an extended visit
Mr. and Mrs. A. R. Bentley were pas
sengers this morning on the steamer
Sidney for St. Louis.
Mr. and Mrs. Edwin Hanley and
children of Omaha are the guests of
i Rock Island relatives.
H. F. Tailman, president of the I
pan County (Kan.) State bank, is visit
ing his Rock Island relatives.
B. D. Youngren left this noon for
his home in Peoria after spending
the past week in Rock Island.
Reuben Sandberg returned home af
ter spending the last few days in
Chicago visiting with friends.
H. L. Cannon left this noon for his
home in Monmouth after spending
the past few days in the city.
Mr. and Mrs. N. F. Daniels and Mr,
and Mrs. Henry Young of Topeka,
Kan., are visiting in Roek Island.
H. B. Hubbard and son Clifford re
turned today after spending the Fourth
visiting relatives in Shannon, 111.
Mrs. William Drake and daughter,
Miss Anna Drake of Springfield, are
guests of Mr. and Mrs. H. H. Hensley.
S. W. Head of Burlington left for
his home after spending the last few
days in the city visiting with friends.
Mr. and Mrs. Leopold Simon, 701
Twenty-first street, will leave tonight
for a several weeks' sojourn in Mich
igan. Thomas Portell left this noon for
his home in Peoria after spending tne
past few days in the city on busi
Dr. H. W. Lee will leave tonight
for Calgary, Canada, where he will
spend a fortnight as the guest of rel
atives. John Froxel left for his home in
Wyoming, 111., after spending the
Fourth in the city visiting with
Leo Kinney, 944 Twenty-second
second street, has returned from Chi
cago, where he has been visiting
Mr. and Mrs. W. S. Grove of Argen
ta. Ark, formerly of Port Byron, are
visiting friends in Rock Island and
Dan Paul, 1127 Twentieth street,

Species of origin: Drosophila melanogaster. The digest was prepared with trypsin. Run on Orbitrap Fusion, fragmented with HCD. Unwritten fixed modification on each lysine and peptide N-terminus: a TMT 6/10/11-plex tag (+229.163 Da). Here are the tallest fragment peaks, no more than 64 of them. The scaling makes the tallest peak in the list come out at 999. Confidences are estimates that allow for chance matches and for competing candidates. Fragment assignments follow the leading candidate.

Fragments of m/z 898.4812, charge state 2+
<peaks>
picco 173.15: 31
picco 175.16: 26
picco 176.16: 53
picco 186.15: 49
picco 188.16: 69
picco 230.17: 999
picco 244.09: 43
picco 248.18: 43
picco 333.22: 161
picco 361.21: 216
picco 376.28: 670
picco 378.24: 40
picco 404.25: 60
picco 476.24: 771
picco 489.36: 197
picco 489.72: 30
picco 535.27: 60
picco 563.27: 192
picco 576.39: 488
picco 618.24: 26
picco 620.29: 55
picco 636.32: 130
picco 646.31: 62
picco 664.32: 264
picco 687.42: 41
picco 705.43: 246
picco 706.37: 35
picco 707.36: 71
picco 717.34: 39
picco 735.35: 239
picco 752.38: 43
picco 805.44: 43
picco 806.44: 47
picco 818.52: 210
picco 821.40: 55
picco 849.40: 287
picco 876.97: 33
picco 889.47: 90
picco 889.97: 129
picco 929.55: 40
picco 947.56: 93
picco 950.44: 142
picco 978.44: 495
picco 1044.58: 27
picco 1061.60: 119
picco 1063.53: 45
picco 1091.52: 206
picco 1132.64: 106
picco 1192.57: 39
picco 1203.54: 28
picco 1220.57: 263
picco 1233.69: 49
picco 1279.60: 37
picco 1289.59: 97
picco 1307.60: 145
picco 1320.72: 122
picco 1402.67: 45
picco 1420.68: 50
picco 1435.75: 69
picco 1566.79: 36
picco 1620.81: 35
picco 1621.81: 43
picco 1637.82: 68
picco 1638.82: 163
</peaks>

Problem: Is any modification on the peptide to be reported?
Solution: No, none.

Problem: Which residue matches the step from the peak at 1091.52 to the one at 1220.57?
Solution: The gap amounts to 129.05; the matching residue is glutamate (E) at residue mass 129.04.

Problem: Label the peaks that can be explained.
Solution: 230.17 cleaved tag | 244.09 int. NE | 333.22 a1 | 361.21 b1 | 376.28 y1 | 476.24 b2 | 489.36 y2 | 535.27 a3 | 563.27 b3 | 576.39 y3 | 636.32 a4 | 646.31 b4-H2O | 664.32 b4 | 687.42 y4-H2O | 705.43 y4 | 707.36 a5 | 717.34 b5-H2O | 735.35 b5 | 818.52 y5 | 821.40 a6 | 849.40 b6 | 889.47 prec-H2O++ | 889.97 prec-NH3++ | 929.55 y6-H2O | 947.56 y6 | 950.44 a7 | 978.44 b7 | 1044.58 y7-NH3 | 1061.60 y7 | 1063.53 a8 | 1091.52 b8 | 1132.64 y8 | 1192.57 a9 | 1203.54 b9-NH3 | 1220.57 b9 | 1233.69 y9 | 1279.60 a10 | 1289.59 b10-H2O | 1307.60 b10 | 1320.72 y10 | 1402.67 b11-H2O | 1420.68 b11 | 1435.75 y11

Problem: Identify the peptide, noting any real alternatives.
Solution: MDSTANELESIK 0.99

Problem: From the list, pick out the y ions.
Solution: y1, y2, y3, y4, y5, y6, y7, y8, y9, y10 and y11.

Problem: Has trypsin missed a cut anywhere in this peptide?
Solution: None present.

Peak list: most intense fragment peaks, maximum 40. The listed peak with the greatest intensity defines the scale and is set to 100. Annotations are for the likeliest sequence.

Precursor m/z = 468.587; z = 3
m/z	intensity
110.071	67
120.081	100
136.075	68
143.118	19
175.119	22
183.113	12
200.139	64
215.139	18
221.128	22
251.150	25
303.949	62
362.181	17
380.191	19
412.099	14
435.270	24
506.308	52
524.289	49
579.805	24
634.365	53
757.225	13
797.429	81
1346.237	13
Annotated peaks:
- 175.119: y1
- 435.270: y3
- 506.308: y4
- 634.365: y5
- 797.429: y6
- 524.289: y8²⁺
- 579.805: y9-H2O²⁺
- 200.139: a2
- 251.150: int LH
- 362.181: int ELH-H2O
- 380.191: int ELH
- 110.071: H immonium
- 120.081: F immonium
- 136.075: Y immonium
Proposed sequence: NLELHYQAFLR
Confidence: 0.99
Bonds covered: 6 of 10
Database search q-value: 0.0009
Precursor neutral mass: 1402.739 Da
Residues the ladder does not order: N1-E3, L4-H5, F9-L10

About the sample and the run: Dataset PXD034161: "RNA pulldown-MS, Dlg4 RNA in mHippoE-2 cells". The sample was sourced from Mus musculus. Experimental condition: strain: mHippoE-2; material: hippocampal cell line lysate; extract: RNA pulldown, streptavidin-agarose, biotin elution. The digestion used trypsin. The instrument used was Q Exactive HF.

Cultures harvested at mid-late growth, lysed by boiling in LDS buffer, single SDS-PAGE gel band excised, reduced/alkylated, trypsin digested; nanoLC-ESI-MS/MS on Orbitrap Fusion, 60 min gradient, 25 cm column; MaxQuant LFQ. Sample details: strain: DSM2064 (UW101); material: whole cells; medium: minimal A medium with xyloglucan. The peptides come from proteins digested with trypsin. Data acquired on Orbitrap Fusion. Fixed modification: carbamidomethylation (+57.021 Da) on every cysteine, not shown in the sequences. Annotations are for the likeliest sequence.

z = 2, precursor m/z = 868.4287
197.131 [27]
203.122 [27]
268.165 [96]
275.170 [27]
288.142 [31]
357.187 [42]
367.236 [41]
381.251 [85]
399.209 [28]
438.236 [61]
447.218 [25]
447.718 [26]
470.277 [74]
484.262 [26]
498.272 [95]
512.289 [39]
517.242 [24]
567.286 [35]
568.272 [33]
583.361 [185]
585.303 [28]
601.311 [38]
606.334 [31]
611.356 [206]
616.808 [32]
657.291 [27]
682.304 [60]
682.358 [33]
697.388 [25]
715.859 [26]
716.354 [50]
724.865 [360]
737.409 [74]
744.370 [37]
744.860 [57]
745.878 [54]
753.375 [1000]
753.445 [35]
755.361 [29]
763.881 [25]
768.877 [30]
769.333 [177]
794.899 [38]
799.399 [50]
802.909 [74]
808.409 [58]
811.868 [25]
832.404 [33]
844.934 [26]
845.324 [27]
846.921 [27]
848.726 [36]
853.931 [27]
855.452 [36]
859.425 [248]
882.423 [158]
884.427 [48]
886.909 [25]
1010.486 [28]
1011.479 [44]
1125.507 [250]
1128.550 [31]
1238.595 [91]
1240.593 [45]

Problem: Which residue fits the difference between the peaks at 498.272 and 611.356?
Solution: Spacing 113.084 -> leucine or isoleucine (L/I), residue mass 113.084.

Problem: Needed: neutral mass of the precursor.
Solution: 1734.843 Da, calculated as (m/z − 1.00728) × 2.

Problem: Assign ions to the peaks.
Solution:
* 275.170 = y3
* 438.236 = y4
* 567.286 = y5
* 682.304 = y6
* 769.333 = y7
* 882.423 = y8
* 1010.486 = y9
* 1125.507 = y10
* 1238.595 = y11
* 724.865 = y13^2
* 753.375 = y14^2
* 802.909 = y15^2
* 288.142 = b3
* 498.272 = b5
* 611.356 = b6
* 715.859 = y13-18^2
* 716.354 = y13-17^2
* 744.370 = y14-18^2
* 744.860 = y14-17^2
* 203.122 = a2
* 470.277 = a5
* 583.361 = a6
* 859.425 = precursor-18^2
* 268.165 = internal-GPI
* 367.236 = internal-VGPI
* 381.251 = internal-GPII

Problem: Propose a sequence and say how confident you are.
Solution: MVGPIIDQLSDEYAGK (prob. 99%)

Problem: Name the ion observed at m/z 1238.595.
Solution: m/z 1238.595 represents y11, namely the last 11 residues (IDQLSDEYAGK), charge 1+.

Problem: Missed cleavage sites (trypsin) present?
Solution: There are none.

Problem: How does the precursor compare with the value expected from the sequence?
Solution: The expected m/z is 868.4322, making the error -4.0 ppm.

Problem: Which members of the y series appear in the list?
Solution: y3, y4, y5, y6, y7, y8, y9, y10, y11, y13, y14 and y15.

who has been confined to his home
by illness the past five weeks, is now
Fred Behnken, 728 Twenty-fourth
street, has returned from Geneseo,
where he spent several days visiting
Miss Susan Martin, who has been
visiting friends in Rock Island, left
this morning for her home in Bur
Fred Sage and Frank Mark, who
have been visiting with friends in
Rock Island, left this morning for their
home in Alexis.
C. T. Fuller, 1918 Thirtieth street,
has returned home after spending the
past seven months visling in Califor
nia and Washington.
William Narkel and Harry Kins.
who have been spending the past few
days in the city, left this morning for
their home in Clinton.
Harvey and Frank Harrington,
who b'.-e been visiting with friends
in RocU Island, left this noon for
their home in Iowa City.
Don DeLeon, 212S Eighth-and-a-half
avenue, returned this morning after
spending the past few days in Gene
seo as the guest of relatives.
Miss Irene McClafferty arrived in
the city Saturday evening from Rock
ford and Is to be the gupst of Miss
Nellie Fuller for several weeks.
Will Dower of Aurora spent the
Fourth with his parents in the city.
Miss Mary Dower arrived from
Aurora this morning for a visit.
Miss Sue Johnson, 738 Fifteenth
street, left this noon for an extended
visit at points in Colorado. From there
fhe will go to California to visit rela
Misses Genevieve Comer and Cath
erine Whorton left today for tbeir
honie in Knoxville after spending the
Fourth in Rock Island as the guests
Edgar Howard, George Lea, Albert
Kernes, Clyde Larson and Harry D.
Webster left for their home this morn
ing in Tiskllwa after spending the
Fourth in this city.
Thomas Coen, formerly an Instructor
in the local high school, who has been
visiting friends In Rock Island for the
last few days, will leave tonight for
his home In Ottumwa, Iowa.
Rev. F. J. Rolf, pastor of the Ger
man Evangelical church, has as his
guests his mother, Mrs. William Rolf,
and two sisters. Misses Louise and
Marie Rolf of Hoyleton, 111.
John B. Brady. 431 Nineteenth
street, traveling mechanical expert for
the Bettendorf (Iowa) Steel Car com
pany, is home for a visit after a trip
that has kept him away from the city
upwards of a year.